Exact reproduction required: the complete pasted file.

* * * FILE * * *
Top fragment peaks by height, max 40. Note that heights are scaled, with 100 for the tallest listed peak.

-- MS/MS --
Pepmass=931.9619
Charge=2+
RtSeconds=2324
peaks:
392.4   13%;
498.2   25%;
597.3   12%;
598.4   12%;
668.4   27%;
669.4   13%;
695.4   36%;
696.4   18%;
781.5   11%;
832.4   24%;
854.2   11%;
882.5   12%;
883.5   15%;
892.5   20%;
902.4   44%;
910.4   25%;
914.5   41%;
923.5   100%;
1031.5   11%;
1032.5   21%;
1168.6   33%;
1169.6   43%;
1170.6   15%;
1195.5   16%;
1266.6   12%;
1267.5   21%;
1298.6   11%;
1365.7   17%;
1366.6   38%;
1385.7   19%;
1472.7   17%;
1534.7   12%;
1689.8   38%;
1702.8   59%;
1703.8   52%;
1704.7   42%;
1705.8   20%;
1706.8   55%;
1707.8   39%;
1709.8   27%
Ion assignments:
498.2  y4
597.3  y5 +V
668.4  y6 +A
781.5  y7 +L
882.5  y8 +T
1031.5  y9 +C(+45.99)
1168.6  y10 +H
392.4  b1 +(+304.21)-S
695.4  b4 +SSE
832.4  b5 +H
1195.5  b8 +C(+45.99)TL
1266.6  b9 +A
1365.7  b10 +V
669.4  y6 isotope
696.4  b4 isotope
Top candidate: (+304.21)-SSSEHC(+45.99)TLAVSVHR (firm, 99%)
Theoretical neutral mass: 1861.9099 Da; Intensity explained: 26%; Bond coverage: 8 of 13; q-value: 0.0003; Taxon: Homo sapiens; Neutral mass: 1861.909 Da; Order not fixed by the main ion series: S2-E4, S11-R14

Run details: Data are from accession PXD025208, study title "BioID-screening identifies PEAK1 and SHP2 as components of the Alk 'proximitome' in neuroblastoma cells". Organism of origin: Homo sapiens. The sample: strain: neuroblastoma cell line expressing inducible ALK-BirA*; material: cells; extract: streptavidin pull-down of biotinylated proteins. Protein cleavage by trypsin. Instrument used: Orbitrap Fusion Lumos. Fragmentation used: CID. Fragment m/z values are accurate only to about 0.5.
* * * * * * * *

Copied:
Top fragment peaks by height, max 40. Note that heights are scaled, with 100 for the tallest listed peak.

-- MS/MS --
Pepmass=931.9619
Charge=2+
RtSeconds=2324
peaks:
392.4   13%;
498.2   25%;
597.3   12%;
598.4   12%;
668.4   27%;
669.4   13%;
695.4   36%;
696.4   18%;
781.5   11%;
832.4   24%;
854.2   11%;
882.5   12%;
883.5   15%;
892.5   20%;
902.4   44%;
910.4   25%;
914.5   41%;
923.5   100%;
1031.5   11%;
1032.5   21%;
1168.6   33%;
1169.6   43%;
1170.6   15%;
1195.5   16%;
1266.6   12%;
1267.5   21%;
1298.6   11%;
1365.7   17%;
1366.6   38%;
1385.7   19%;
1472.7   17%;
1534.7   12%;
1689.8   38%;
1702.8   59%;
1703.8   52%;
1704.7   42%;
1705.8   20%;
1706.8   55%;
1707.8   39%;
1709.8   27%
Ion assignments:
498.2  y4
597.3  y5 +V
668.4  y6 +A
781.5  y7 +L
882.5  y8 +T
1031.5  y9 +C(+45.99)
1168.6  y10 +H
392.4  b1 +(+304.21)-S
695.4  b4 +SSE
832.4  b5 +H
1195.5  b8 +C(+45.99)TL
1266.6  b9 +A
1365.7  b10 +V
669.4  y6 isotope
696.4  b4 isotope
Top candidate: (+304.21)-SSSEHC(+45.99)TLAVSVHR (firm, 99%)
Theoretical neutral mass: 1861.9099 Da; Intensity explained: 26%; Bond coverage: 8 of 13; q-value: 0.0003; Taxon: Homo sapiens; Neutral mass: 1861.909 Da; Order not fixed by the main ion series: S2-E4, S11-R14

Run details: Data are from accession PXD025208, study title "BioID-screening identifies PEAK1 and SHP2 as components of the Alk 'proximitome' in neuroblastoma cells". Organism of origin: Homo sapiens. The sample: strain: neuroblastoma cell line expressing inducible ALK-BirA*; material: cells; extract: streptavidin pull-down of biotinylated proteins. Protein cleavage by trypsin. Instrument used: Orbitrap Fusion Lumos. Fragmentation used: CID. Fragment m/z values are accurate only to about 0.5.